According to flaports.org, "Florida faces a once-in-a-generation opportunity to transform our economy by becoming a global leader for trade, logistics and export-oriented manufacturing activities." Sounds pretty good, but to get there the state of Florida must make strategic capital investments to deepen harbors, build more berth, crane and terminal infrastructure and add more container handling capacity. The last part of that sentence – more handling capacity – is the challenge considering Florida’s landlocked port system.

To alleviate that, part of that positioning strategy is to build system wide, seamless intermodal facilities throughout the state to move goods more efficiently and cost effectively. This includes several inland ports that can act as centralized freight hubs. The inland ports can expand existing seaport capacity, increase reliability in the freight system and improve congestion management activities, all in an effort to create new market opportunities. And for Small Town Florida, the prospects are excellent because each of the inland ports will be located in rural markets with the potential for thousands of new jobs being created.

An inland port is essentially a distribution site to provide support for intermodal transfers between ship, rail and truck operations. The inland ports being discussed and developed in Florida are located in rural settings where land costs and land uses are less restrictive. The inland ports in Florida are being centrally located to key markets such as Jacksonville, Palm Beach and Miami, port locations in Florida that are over or near capacity.

One such inland port being considered for development would serve Port Citrus on Florida's western Gulf Coast. Rural counties like Citrus, Marion and Levy counties are looking to take advantage of the new logistics opportunities that will result if an inland port is built in Ocala, Fla.

In October, the city of Ocala began preliminary discussions with Citrus County officials to explore an inland port to be developed on Interstate 75. The city and county want the development to be a regional effort with rural Marion and Levy counties working in conjunction with Ocala and Citrus.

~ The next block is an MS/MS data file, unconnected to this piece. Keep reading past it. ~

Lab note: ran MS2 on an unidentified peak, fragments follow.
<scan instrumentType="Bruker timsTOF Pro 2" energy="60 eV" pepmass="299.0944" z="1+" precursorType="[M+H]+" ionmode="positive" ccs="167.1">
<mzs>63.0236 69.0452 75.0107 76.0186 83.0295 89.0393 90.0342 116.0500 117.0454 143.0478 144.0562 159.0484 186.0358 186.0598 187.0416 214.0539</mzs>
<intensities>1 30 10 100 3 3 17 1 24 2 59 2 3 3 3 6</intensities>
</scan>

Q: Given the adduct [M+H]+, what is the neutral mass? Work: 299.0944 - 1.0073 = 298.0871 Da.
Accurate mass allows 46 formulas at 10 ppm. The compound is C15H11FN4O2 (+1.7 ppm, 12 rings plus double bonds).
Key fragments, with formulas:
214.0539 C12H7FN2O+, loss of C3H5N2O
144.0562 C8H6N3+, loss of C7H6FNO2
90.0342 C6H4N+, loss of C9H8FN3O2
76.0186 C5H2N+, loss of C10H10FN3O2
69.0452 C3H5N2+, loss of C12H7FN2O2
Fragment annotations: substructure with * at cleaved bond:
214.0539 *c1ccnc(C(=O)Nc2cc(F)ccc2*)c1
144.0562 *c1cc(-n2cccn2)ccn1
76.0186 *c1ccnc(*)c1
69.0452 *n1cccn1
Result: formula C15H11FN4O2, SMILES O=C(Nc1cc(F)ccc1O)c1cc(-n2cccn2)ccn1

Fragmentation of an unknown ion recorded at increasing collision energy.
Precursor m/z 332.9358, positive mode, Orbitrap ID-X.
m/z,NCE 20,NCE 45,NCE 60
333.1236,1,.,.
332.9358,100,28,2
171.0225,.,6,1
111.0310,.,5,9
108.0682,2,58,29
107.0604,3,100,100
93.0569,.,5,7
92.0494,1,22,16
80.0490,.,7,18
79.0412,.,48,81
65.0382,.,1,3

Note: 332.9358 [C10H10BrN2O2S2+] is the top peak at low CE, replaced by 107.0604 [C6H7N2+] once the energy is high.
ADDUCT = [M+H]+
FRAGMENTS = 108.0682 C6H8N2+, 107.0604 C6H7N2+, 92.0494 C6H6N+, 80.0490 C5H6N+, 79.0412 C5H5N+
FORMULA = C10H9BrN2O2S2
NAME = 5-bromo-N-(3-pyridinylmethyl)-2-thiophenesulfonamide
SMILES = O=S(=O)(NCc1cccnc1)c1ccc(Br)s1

Port Citrus was recently named Florida's 15th port in the last Legislative session, making it eligible for future state funding. The port is located at the former Cross Florida Barge Canal, north of Crystal River on the Levy/Citrus county border. The port is not a deep water facility, but could be used to ship raw materials by barge.

The Cross Florida Barge Canal was a federal project that was started in 1942 in an effort to link the Gulf of Mexico with the St. Johns River, giving the state an inland waterway linking the Gulf with the Atlantic. The project was abandoned in 1971 after about a third of the canal was completed.

Port Citrus is on the M-10 Maritime Highway that begins in Brownsville, Tex. and ends at Port Manatee in South Tampa Bay. If developed, an inland port in Ocala could ship goods to and from the new seaport in a cost efficient manner. An ocean-going barge can ship a load equal to 600 tractor trailer loads.

In an article published by the Ocala Star-Banner in December, Citrus County Commissioner Joe Meek said, "We are very early on in the process of our port initiative. This will not happen overnight. We are laying the groundwork to have a, hopefully, positive economic future."


  
 Southern Auto Corridor

Southern Auto Corridor.com

Steering the Automotive Industry to the World's Fourth-Largest Economy

www.southernautocorridor.com


  
 SmallTownSouth

SmallTownSouth.com

Opportunities in the South's Rural and Urban Small Towns

www.smalltownsouth.com


  
Southern Business & Development Southern Auto Corridor Small Town South Randle Report